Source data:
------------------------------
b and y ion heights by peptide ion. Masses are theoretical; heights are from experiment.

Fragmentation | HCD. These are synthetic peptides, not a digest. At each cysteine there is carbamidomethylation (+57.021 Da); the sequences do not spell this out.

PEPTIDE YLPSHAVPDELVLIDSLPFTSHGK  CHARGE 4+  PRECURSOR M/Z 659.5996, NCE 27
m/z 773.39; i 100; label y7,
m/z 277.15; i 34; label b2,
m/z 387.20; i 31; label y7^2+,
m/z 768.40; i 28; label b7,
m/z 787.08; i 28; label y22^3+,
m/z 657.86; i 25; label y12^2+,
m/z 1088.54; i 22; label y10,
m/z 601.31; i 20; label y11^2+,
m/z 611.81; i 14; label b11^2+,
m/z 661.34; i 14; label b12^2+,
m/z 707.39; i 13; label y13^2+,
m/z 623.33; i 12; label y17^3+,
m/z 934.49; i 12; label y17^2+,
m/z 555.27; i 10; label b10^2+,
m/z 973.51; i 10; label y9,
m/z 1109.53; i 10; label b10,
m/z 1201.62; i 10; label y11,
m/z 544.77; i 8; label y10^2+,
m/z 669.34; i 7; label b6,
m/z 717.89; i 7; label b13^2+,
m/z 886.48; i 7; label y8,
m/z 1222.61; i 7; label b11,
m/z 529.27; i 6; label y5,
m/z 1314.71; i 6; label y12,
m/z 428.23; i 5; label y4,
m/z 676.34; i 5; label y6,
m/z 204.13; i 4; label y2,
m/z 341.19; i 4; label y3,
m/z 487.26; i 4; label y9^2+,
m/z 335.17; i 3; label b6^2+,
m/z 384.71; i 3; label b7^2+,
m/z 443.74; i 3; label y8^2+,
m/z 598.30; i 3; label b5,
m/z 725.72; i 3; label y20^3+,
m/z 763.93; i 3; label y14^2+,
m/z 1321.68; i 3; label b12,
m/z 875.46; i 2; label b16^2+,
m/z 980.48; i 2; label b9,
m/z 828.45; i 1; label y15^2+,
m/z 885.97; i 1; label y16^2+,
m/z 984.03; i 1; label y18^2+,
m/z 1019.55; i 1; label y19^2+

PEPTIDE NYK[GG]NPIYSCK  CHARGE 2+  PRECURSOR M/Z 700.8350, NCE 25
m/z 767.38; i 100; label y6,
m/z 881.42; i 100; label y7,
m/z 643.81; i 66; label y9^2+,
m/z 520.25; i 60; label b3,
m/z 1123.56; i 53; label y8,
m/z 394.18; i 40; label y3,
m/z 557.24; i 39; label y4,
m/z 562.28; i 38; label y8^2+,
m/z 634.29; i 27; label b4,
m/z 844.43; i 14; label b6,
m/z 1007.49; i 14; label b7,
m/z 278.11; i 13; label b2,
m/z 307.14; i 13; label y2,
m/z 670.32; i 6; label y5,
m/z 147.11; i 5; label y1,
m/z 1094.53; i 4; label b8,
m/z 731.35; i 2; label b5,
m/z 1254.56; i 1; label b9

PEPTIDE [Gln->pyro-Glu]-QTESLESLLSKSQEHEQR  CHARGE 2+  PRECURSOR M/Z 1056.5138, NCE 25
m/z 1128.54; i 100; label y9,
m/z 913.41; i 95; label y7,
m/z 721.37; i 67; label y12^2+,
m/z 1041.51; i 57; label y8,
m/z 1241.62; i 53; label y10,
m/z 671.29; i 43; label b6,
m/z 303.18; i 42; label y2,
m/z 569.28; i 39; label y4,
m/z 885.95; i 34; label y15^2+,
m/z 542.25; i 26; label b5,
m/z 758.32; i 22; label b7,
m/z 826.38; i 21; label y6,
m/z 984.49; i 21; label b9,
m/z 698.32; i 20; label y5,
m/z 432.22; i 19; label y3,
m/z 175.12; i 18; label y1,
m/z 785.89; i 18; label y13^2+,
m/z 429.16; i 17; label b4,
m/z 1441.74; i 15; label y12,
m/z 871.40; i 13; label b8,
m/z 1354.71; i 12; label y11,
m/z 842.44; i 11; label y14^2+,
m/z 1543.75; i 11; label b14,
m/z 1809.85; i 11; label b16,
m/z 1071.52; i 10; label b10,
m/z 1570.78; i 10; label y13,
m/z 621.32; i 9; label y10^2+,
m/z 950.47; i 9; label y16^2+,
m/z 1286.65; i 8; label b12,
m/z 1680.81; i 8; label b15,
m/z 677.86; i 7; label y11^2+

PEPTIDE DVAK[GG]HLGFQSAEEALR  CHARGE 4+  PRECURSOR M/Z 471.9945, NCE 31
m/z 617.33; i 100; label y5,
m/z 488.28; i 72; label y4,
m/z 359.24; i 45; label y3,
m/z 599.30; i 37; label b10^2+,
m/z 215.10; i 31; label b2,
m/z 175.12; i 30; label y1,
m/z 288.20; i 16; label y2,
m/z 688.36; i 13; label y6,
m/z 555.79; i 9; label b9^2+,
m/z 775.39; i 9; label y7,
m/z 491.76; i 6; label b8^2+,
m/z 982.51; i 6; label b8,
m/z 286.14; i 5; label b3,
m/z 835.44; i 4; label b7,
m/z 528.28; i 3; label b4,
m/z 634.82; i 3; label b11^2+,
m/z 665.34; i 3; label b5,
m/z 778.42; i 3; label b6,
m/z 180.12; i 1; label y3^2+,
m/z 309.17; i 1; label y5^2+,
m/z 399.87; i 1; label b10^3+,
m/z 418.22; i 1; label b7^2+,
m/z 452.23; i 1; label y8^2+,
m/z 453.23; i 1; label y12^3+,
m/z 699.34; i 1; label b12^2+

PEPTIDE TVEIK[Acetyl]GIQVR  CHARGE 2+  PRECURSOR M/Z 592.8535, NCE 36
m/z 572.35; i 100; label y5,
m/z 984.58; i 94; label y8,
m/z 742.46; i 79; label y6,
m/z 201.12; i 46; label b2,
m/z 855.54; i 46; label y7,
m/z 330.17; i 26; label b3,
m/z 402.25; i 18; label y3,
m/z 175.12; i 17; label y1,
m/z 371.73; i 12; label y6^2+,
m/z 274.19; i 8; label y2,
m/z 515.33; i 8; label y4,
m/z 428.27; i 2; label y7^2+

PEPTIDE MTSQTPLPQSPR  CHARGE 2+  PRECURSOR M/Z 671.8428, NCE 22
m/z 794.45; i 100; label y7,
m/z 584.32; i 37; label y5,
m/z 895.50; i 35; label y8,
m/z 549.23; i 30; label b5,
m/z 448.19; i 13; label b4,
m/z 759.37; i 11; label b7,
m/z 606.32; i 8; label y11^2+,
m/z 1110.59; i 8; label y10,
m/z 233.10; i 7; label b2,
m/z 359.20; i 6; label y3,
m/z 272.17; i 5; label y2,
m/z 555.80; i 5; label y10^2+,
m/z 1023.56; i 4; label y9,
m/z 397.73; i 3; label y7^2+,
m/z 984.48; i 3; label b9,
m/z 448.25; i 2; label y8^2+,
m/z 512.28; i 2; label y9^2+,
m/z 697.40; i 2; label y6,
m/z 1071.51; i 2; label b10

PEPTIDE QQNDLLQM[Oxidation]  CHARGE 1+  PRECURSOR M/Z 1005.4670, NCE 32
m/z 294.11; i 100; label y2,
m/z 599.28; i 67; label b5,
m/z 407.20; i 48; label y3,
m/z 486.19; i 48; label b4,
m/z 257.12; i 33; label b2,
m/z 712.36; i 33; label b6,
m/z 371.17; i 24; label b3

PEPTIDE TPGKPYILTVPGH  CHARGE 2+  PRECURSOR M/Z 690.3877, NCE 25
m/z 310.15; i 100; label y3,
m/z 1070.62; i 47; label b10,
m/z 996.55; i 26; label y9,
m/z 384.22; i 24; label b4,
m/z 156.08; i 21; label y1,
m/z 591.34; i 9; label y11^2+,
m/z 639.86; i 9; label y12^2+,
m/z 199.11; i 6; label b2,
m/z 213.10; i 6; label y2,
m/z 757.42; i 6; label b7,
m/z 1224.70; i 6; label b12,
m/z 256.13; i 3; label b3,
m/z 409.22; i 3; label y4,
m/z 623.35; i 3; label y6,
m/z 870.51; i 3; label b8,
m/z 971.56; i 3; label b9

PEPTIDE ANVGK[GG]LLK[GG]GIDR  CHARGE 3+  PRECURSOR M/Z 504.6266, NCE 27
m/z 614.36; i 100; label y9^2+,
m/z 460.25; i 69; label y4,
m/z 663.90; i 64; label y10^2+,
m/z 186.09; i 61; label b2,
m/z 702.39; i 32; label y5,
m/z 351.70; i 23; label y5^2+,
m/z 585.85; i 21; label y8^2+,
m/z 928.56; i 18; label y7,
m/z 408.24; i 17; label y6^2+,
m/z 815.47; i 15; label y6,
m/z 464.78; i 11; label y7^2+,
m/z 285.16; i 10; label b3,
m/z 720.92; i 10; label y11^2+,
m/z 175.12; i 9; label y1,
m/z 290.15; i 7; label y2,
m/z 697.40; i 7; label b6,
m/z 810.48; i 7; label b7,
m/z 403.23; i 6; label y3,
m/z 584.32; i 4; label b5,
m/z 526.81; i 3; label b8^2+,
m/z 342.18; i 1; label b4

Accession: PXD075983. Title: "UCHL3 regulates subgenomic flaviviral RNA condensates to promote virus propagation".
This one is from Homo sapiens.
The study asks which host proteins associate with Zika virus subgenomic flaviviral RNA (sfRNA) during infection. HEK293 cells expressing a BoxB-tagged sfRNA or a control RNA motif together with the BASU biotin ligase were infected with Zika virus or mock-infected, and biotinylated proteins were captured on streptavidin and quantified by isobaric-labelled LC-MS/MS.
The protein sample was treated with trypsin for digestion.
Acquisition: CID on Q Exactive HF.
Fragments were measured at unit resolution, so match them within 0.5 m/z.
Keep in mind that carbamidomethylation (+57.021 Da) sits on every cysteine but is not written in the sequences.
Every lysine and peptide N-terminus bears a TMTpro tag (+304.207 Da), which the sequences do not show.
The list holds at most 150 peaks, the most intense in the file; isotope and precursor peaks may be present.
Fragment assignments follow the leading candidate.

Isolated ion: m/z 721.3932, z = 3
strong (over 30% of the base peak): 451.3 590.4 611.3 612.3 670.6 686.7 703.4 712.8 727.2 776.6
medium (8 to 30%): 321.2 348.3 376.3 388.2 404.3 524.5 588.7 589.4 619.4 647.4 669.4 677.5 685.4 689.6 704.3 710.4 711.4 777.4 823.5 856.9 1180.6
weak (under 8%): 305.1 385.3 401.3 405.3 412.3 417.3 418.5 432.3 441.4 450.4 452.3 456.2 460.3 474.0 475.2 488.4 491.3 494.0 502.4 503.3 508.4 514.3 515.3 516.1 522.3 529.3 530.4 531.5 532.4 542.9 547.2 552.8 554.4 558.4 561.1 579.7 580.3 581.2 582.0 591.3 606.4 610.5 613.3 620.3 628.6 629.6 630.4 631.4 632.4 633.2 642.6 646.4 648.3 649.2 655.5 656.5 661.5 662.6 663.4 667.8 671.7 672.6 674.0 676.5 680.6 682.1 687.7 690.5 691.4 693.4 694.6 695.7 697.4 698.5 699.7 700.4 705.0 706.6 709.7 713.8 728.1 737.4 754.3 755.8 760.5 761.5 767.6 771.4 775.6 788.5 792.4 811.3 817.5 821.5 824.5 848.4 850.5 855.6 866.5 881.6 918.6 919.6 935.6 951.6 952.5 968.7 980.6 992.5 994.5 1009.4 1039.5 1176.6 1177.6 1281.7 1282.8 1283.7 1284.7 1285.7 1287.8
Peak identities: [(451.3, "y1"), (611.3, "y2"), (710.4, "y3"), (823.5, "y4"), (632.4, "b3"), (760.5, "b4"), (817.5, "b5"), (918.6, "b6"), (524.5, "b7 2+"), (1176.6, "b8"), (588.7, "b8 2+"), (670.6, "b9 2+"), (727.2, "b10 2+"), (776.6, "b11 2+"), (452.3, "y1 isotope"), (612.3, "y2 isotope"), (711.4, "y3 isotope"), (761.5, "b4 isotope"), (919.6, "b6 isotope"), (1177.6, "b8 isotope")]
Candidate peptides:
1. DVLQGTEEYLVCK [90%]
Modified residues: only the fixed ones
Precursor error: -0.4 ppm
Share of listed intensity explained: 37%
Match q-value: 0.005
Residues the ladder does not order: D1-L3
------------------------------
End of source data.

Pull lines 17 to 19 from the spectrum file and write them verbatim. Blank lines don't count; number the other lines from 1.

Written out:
m/z 555.27; i 10; label b10^2+,
m/z 973.51; i 10; label y9,
m/z 1109.53; i 10; label b10,